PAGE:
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The New Bank is 100% different to the Old Bank

I realised the other day that I didn’t have a good slide comparing the old bank world with the new.  I often refer to it with the line that banks were built in the last century for the physical distribution of money as paper in branches with buildings and humans; now they have to be rebuilt for the digital distribution of money as data in the network with software and servers.  It’s a good line, but only touches on the surface of things, so I put this slide together to elaborate a little more:

oldvnew-bank1

Today the network is open to all and, thanks to open sourcing, is fast and cheap to develop.  It’s agile and adaptable, collaborative and easy.  Nothing like the old world of proprietary structures that are closed and require heavy lifting to operate.  This is why old world firms have 100s of thousands of people to complete the task, because it’s all non-standard and internalised.  Today’s digital firms have 1/100th of the numbers of staff, because they provide platforms for all to access and use.  I blogged about that recently, and shared these charts comparing old world (industrial revolution) firms with new world (digital revolution) firms:

digital2

Similarly, I compared old world banks and new world banks:

digital3a

Now, I haven’t seen many other reports with this content but was impressed by one just released by Deloitte summarising the fifth annual study conducted by MIT Sloan Management Review and Deloitte Digital.  In this report, they have this chart:

oldvnew-bank

The Deloitte report talks about Digital DNA, and articulates the clear cultural change that must take place to get digital in your company’s DNA:

Being digital is significantly different from the traditional way of doing things in FSI firms. As our survey suggests, FSI firms’ legacy cultural attributes include a protracted response to change, siloed work style, hierarchical organizational structure, and a cautious, regulation-determined risk appetite, among other behaviors.

On the other hand, Digital DNA behaviors create the environment that enables firms to do business digitally. We have grouped Deloitte’s Digital DNA framework’s characteristics into five categories for purposes of our study: agility, collaboration, distributed organizational structure, bold risk appetite, and customer centricity.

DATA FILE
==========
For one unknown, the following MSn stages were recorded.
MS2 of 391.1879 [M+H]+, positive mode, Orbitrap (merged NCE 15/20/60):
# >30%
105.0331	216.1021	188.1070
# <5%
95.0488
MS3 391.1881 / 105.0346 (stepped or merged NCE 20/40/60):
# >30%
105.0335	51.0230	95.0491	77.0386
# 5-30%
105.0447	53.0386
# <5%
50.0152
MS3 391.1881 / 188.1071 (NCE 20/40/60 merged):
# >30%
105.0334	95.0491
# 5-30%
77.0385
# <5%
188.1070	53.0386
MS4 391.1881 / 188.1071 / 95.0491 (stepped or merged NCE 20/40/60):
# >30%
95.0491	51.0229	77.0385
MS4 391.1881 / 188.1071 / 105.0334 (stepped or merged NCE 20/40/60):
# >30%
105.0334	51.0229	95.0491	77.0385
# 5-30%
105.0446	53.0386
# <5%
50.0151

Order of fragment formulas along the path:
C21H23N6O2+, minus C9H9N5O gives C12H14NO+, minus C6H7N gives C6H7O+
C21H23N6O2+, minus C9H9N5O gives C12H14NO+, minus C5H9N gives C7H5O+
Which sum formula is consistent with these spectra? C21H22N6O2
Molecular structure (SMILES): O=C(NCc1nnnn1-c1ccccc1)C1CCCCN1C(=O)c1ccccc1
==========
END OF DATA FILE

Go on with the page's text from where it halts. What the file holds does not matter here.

As the chart above shows, there may be some extent of commonality between the legacy DNA and Digital DNA attributes.  Customer experience is a good example, where FSI firms have been doing digital and investing in new products and capabilities. That said, many FSI firms have the scope to improve real-time collection of customer data and provide more relevant on-demand experiences.

In contrast, there are some Digital DNA attributes that are potentially in conflict with the legacy way of doing things— for example, risk appetite. Here, it’s essential to strike a balance, which could allow firms to remain cautious when engaging in high-risk activities, but lend a freer hand and become more exploratory when handling less-risky ones. Banks opening up their APIs to allow technology firms to build applications for their customers could be viewed as one such exploratory move.

These charts and discussions clearly illustrate why it is imperative to have digital leadership and reboot the bank boardroom (one of the top trends of 2017).

 

About Chris M Skinner

Chris M Skinner
Chris Skinner is best known as an independent commentator on the financial markets through his blog, the Finanser.com, as author of the bestselling book Digital Bank, and Chair of the European networking forum the Financial Services Club. He has been voted one of the most influential people in banking by The Financial Brand (as well as one of the best blogs), a FinTech Titan (Next Bank), one of the Fintech Leaders you need to follow (City AM, Deluxe and Jax Finance), as well as one of the Top 40 most influential people in financial technology by the Wall Street Journal’s Financial News. To learn more click here...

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